In this video, Eyal Sivan, the head of the strategic platforms with CIBC() talks about building the optimal architecture for open banking. At 1:20, he begins by stating that all the banks have evolved into technology companies.
This evolution has been prominently happening in payments, mortgages, and retail. At 2:27 he emphasizes the fact that APIs are the pipelines that power open banking. Partner APIs are when there is a one-to-one agreement with other companies to get their APIs hooked. He adds that Open APIs are those APIs that are posted on some publicly accessible side that can be used by other people.
At 3:32, Mr.Eyal explains that open banking is when the open APIs can be used by the third-party developers to build different applications and services around the service. Open banking has gained momentum in the last few years in most countries. The evolution of open banking has been very steady and successful. At 7:17, the speaker states that a complete open banking solution must have both API management and Continuous Improvement and Continuous Delivery (CICD). At 10:04, he mentions that a centralized API gateway makes it impossible to maintain as it’s a single point of failure and doesn’t scale. This is where distributed API gateway comes into the picture. He adds that API are contracts that define the incoming and outgoing data while microservices are the implementation.
The effectiveness of service mesh architecture model for open banking
At 14:55, the speaker talks about the evolution of microservices architecture. It all started with a monolithic architecture, followed by microservices and service mesh. The latest microservice architecture is serverless. The major tech companies in today’s world follow the serverless architecture model. At 18:06 he states that service mesh architecture is best suitable for open-banking. The major reason for choosing service-mesh architecture for open banking is that one can get the micro-services isolation and there is no need to embed a library to each of the micro-services. The ‘sidecars’ get automatically injected and deployed when the micro-services get deployed to Kubernetes.
At 18:55, Mr. Eyal briefs that the sidecars are managed using a ‘Control Plane’. The service mesh can be described as a centralized interface for managing the operations going on the proxies and deploying the policies in an asynchronous fashion.
By this, it is ensured that we don’t miss the incoming traffic by not adding any extra load. At 19:11, the presenter describes the ‘Perimeter API Gateway’ as an ingress/egress end-point between a trusted and an untrusted network. At 20:12, he states that the east-west traffic should never be treated the same way as that of the north-south traffic. The service-mesh architecture model effectively provides the control to manage all traffic in a completely microservices native way and in a completely user-friendly way.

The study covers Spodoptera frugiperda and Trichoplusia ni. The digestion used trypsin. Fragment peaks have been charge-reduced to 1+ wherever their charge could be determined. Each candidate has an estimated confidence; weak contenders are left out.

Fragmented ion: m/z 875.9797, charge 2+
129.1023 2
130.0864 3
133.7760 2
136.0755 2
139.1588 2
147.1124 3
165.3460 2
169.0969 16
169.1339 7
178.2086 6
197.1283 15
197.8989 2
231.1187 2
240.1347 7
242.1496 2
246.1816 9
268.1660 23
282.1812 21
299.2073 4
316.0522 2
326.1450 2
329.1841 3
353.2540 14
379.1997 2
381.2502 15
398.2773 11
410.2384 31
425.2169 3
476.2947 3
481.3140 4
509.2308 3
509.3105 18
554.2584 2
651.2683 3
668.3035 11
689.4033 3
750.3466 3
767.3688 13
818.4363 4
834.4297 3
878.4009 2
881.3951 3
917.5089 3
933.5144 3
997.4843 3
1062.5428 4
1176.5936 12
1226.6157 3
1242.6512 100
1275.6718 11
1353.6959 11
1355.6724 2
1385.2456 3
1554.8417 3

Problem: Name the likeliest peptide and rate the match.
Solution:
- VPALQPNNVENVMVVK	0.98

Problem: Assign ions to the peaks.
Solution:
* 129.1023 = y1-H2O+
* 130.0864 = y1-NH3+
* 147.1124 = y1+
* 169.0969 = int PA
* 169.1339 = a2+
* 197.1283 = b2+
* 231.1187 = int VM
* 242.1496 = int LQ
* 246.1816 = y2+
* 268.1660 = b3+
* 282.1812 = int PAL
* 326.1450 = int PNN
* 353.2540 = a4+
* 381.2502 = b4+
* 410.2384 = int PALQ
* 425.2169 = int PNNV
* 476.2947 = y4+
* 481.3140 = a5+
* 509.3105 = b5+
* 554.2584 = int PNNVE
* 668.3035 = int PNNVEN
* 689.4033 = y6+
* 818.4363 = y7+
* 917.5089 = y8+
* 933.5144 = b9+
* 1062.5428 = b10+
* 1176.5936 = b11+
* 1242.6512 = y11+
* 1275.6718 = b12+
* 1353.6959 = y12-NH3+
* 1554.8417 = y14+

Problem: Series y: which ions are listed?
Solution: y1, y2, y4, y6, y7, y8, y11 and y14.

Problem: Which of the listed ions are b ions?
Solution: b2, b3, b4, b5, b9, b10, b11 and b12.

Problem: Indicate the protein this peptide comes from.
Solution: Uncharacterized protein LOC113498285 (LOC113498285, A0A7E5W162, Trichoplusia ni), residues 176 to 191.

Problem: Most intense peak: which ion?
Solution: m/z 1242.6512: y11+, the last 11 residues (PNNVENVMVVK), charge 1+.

Bank of the Future
At 21:08, the presenter begins to talk about how the service mesh architecture can lead to the bank of the future. The API regulation, open banking regulation typically addressed only the API strategy and platform. The four pillars that will lead to the bank of the future include APIs, agile development, DevOps, and cloud management. The most important aspect to remember is all the four processes must be done all at once as they are interdependent. At 23:12, Mr.Eyal talks about the technology perspective that will lead to a very optimal bank of the future.
He stresses the point that one should always begin by coding a small amount of functionality before adding more complicated functionalities. This will ensure that the design aspect of banking is not compromised. At 24:42, he states that innovation is all about addressing the real issues that the customer faces with regard to banking and delivering useful features that would satisfy the needs of the customers. Innovations are highly appreciable by the customers only when those innovations have reduced their workload and provide benefits.
At 28:15, Mr.Eyal answers a question related to the need of building architectures for banking. He clearly mentions that there is no need to have an API gateway to power a developer portal. He adds that there are a good number of developer portal solutions that refer to service mesh control planes. Developer portals are responsible for managing APIs. There is no requirement for a developer portal to plug into a run-time environment unless there is a need for sandboxing. At 29:57 he concludes that in real-time scenarios, there is no guaranteed portion of embedding a fancy microservice module inside a legacy application.
In those cases, we can create a proxy that would act as an adapter. This video covers the concepts of open APIs, open banking, the differences between a centralized and a distributed API gateway, and the different micro-services architecture model. In addition, Mr.Eyal also discussed how the banks could function easily and effectively without much work required from the developer.